Cowboys host Louisiana Tech tonight in Civic Center

By By Alex Hickey / American Press

Lake Area Louisiana Tech alums won’t be able to see their school in a bowl game this month, but at least they can catch a

glimpse of the Bulldogs basketball team when it visits McNeese tonight at the Lake Charles Civic Center.

It will be a throwback setting, as the

downtown arena played host to many a memorable McNeese-Tech tilt when

they were conference

rivals. Tipoff is set for 7 p.m.

“It is an old matchup going back to

their days in the Southland Conference,” said McNeese coach Dave

Simmons, who was also

a Louisiana Tech Hall of Fame player. “It’s always a good

opponent, and they are very good this year. It’s another step up.

As their record indicates, they are better than the team we beat

on Saturday. We need to be up to that challenge.”

The Bulldogs (8-2) are off to a strong start, with their losses coming at Texas A&M and Northwestern State. They have beaten

Southeast Missouri, which handed McNeese (4-3) one of its three losses.

Tech is led by sophomore guard Raheem Appelby, who is averaging 19.2 points per game. That average went down when he was limited

to eight points in Tech’s 65-55 win over Southern Mississippi on Saturday.

“We’ve faced some good guards, and Appelby is a very good, high-scoring guard,” Simmons said. “We have to make him work for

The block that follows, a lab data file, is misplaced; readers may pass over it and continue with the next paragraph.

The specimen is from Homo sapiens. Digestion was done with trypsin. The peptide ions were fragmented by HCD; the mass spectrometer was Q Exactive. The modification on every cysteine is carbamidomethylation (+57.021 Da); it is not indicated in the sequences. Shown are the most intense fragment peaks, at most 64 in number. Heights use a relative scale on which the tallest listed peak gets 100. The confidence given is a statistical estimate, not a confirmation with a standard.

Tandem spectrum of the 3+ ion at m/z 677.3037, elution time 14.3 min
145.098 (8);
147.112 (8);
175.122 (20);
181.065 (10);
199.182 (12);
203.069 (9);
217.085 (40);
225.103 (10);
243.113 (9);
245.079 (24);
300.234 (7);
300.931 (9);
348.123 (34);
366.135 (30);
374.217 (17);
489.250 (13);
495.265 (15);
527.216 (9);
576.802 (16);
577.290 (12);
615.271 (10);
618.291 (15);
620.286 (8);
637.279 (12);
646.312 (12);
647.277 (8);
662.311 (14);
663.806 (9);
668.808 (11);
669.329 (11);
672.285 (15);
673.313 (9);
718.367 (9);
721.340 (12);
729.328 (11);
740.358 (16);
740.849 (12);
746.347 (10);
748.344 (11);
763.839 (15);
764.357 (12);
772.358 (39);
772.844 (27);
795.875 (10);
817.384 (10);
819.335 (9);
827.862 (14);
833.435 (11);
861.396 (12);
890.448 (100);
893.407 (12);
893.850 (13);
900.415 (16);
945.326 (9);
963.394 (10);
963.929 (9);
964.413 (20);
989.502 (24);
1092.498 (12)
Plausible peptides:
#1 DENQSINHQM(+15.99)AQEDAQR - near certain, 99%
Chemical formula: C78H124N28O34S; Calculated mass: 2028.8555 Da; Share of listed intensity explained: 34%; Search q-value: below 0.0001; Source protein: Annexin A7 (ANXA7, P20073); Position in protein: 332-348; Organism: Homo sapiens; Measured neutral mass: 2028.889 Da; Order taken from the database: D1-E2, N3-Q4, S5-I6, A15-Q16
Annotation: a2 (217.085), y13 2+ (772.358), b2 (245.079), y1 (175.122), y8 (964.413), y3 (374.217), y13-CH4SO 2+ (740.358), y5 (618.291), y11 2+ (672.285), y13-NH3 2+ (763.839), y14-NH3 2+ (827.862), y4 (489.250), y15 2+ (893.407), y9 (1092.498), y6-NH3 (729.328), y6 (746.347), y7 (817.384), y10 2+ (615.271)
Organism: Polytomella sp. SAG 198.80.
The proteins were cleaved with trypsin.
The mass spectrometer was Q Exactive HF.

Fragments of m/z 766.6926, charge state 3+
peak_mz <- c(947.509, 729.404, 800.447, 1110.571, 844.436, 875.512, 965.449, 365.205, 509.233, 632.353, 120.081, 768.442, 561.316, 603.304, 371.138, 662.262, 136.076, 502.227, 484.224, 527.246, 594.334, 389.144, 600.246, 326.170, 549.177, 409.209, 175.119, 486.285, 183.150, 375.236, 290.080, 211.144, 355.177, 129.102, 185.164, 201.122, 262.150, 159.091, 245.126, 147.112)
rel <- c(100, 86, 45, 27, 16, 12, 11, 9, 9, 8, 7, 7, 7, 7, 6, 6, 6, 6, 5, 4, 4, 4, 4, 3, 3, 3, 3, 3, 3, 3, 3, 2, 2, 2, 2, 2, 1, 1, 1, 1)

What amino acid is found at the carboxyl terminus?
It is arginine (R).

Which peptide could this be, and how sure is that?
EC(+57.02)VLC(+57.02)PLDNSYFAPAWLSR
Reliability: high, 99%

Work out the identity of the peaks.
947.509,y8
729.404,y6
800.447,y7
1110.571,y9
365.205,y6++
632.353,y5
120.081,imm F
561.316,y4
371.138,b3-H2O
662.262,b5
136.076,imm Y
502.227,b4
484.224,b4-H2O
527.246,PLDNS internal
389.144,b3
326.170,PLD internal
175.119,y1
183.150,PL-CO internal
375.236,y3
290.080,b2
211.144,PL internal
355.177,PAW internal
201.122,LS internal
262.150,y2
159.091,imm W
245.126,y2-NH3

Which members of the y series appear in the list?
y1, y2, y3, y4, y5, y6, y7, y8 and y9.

his shots. And they’re not only Appelby. They’ve got some good players.”

McNeese forward Desharick Guidry will be looking for his fifth consecutive double-double. He is averaging 12.7 points and

9.6 rebounds per game. The Cowboys are trying to sweep a four-game homestand before heading to Texas Tech this weekend.

Simmons said he anticipates having

three players in uniform for the first time the season — forward Craig

McFerrin and guard

Ledrick Eackles, who were academically ineligible for the first

semester, and guard Keelan Garrett who, because of NCAA rules,

had to sit out a year after transferring from Nicholls State. All

have had to sit out the first semester.

Those three players will have to work themselves into a rotation that has begun to jell after a slow start.

“You’ve got to make sure chemistry is

going in the right direction. Guys who have been playing well, you want

to continue

playing well,” Simmons said. “We’ve got to bring these guys in

slowly and hopefully the pieces fit where you can continue

success. It’s almost like starting over. Even though they’ve been

able to practice, they haven’t been in when the lights are

on.”